Change is coming, not from the Obama Administration, although that’s what he campaigned on, and Congress, but most likely due to that group in Washington.
This change, more precisely changes, are coming because of the economic conditions and will begin in Richmond and filter down to towns, counties and cities in the Old Dominion, and finally to citizens.
The stark financial outlook for funding from Washington down to states, then on to localities, seems to be missing the rays of sunshine yet to break through the dark clouds hanging over every nook and cranny of the nation.
Gov. Bob McDonnell recently asked state agencies to look long and hard at possible cuts in budget proposals for the next two years.
Cuts sought by the governor equate to cuts to Pulaski County, towns of Pulaski and Dublin, as well as every other governing body, department and agency that looks forward to funding from Richmond.
A negative aspect, among many, of the growing financing woes facing local governments is that the General Assembly, in efforts to trim state demands for increased taxes is to lay the funding burdens of mandates on counties, cities and towns.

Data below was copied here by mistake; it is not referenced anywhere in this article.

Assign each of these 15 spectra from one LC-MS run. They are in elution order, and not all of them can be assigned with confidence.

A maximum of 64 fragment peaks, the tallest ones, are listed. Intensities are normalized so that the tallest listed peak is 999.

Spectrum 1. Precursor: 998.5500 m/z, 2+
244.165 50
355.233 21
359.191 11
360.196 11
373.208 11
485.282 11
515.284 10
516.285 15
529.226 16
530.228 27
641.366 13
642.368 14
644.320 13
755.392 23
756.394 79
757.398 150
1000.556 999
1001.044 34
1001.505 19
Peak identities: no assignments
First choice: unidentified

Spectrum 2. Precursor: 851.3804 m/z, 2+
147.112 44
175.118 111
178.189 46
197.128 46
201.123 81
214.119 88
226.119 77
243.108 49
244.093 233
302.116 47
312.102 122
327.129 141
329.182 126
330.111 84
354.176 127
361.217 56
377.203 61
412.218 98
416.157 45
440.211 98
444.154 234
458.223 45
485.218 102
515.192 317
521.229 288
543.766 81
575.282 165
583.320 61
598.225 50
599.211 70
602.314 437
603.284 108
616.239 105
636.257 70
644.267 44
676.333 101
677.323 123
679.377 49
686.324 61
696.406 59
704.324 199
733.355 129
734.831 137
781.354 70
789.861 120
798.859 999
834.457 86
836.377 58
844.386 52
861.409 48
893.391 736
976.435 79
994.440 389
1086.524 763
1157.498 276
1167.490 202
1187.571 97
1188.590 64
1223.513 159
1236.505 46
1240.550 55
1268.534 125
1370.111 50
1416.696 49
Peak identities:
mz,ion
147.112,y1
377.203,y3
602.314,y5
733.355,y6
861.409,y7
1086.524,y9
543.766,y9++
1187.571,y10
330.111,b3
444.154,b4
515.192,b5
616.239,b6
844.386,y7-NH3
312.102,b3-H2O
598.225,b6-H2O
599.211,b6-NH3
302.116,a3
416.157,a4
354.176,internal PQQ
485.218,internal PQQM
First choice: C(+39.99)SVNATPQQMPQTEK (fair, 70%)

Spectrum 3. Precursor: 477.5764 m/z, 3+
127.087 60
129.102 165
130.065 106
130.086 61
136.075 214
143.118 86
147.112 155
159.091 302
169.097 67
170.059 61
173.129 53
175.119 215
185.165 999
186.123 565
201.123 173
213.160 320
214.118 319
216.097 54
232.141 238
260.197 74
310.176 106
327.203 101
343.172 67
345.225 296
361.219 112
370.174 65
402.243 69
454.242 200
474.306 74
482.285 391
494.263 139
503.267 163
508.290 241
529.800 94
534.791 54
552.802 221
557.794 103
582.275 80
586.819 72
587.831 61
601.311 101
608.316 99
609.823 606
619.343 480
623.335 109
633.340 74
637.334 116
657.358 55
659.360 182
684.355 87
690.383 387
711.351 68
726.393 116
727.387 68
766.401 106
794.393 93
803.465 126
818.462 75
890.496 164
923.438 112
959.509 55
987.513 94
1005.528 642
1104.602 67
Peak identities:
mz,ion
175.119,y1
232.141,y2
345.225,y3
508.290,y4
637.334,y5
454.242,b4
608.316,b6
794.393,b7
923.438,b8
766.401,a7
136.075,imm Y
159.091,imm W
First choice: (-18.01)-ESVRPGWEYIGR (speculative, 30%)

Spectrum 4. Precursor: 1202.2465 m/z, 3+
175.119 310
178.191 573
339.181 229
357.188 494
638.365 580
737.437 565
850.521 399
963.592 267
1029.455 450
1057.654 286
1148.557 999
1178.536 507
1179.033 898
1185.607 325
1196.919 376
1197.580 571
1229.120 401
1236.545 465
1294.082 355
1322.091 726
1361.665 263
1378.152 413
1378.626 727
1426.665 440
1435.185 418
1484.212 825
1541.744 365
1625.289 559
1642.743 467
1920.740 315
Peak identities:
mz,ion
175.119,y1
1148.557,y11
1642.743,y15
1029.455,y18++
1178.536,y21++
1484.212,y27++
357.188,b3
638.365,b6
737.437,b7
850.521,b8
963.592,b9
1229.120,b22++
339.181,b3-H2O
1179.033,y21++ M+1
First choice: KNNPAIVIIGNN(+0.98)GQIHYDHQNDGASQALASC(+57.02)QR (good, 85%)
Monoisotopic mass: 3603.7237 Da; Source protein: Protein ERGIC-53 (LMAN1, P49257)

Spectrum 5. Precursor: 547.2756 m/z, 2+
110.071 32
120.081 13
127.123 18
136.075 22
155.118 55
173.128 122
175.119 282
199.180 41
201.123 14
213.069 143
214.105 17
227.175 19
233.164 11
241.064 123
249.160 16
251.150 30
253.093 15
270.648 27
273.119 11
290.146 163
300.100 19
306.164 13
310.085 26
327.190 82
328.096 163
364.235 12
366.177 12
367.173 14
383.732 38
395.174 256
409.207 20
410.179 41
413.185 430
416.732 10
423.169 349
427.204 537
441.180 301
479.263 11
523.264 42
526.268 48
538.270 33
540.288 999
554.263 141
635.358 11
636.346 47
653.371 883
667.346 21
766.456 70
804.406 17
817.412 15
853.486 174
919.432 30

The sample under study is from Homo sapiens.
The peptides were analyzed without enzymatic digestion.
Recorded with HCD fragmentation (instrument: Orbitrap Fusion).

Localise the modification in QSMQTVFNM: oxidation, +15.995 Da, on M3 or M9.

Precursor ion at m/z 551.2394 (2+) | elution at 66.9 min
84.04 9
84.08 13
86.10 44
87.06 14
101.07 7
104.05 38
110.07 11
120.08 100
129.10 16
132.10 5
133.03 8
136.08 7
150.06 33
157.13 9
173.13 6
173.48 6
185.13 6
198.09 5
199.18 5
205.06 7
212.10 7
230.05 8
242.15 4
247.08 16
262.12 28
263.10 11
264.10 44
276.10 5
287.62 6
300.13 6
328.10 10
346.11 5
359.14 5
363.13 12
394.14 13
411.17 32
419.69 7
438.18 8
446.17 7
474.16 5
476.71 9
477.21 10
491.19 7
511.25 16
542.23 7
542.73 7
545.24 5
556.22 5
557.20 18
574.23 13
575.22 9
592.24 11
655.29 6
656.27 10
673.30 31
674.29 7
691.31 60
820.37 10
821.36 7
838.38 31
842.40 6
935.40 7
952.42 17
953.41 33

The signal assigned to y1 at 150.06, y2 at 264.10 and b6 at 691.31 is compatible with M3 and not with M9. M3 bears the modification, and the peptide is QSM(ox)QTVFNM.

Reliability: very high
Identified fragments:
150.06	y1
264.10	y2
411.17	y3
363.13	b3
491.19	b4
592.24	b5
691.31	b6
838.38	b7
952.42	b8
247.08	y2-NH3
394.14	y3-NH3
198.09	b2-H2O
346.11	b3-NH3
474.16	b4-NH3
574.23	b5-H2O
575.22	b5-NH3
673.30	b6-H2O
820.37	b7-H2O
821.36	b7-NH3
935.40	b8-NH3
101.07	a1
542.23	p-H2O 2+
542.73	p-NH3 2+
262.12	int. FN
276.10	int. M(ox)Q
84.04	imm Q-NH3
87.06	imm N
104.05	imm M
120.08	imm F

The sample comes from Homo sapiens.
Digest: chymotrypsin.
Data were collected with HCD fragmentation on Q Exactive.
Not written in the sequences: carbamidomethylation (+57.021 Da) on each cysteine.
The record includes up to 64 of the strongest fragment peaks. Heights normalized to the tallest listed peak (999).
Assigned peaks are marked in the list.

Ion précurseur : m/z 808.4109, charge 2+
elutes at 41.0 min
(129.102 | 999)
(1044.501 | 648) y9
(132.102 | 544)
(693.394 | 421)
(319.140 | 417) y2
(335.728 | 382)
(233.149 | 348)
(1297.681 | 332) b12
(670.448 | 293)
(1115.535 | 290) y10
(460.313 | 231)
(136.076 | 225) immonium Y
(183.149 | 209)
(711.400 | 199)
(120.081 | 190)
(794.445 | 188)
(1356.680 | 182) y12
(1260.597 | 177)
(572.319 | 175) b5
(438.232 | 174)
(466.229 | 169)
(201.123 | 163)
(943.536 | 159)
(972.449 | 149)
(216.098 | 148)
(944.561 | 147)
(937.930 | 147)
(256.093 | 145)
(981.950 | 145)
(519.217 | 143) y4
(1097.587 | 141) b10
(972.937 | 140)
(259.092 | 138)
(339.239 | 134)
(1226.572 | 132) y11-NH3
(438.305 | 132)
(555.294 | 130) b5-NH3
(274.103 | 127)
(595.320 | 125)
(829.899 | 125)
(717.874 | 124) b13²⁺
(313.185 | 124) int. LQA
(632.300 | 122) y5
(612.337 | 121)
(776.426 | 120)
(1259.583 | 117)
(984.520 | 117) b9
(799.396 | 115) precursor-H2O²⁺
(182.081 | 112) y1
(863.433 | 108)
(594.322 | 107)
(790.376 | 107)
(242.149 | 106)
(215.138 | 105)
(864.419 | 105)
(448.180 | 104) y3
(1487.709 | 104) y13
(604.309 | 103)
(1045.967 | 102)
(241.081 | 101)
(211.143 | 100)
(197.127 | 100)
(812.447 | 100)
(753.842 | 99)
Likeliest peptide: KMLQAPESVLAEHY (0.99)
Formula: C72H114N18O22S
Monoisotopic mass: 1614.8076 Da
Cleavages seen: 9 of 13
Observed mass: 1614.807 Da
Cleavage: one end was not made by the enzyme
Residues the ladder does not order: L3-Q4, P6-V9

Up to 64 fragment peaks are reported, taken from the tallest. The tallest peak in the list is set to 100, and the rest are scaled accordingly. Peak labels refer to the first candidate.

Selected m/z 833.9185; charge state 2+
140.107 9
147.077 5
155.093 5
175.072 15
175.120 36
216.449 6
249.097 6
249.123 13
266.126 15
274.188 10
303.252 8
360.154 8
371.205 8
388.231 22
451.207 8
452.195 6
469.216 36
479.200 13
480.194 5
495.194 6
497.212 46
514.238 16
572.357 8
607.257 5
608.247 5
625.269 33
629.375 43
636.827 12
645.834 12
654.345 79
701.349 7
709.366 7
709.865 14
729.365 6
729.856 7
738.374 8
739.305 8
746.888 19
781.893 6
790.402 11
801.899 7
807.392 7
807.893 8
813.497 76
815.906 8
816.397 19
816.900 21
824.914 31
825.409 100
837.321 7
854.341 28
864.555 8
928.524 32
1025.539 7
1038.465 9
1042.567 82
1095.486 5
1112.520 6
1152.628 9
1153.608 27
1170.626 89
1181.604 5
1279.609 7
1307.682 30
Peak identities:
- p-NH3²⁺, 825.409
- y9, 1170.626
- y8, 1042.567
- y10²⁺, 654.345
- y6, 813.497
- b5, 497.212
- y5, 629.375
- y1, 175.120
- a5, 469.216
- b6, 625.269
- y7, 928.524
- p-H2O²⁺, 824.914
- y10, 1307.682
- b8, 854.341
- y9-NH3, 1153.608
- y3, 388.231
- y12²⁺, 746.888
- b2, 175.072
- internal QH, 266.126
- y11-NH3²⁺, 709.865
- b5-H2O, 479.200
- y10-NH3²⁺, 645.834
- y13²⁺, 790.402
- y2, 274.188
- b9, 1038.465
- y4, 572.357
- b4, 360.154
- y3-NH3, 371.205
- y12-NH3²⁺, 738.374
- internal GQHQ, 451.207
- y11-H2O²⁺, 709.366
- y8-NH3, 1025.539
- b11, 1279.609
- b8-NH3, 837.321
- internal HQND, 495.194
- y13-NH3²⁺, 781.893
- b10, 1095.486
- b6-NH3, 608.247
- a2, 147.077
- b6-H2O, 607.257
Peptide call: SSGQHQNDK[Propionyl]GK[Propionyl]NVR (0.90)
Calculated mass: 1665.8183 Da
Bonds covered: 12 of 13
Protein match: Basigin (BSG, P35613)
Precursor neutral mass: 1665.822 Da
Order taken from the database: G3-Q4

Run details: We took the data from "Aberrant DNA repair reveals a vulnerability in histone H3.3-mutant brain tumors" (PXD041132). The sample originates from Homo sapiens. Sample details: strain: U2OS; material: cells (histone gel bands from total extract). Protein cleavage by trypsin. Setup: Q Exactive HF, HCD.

Where the financial decline ends is hidden somewhere in the great unknown, but falls on the shoulders of taxpayers.
Gov. McDonnell wants flexibility in the budgeting process to respond to the uncertain and cloudy economic times. That includes dwindling federal funding and unseen moves by Congress.
State agencies have only a few days to finalize their budget plans that include cuts up to six percent. These are due Monday with the two-year budget period beginning July 1, 2012.
The governor’s wishes for flexibility in budget matters is not readily available to the populace who must pay or else. It’s trim costs, find funding, or file for bankruptcy for individuals.